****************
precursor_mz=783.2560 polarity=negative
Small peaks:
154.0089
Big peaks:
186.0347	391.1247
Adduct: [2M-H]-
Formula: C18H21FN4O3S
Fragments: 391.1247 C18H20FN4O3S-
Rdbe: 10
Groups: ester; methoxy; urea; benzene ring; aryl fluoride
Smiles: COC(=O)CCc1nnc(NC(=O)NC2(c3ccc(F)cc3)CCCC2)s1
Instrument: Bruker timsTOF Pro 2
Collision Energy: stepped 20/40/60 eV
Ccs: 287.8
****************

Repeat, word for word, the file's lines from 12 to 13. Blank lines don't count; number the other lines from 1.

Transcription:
Instrument: Bruker timsTOF Pro 2
Collision Energy: stepped 20/40/60 eV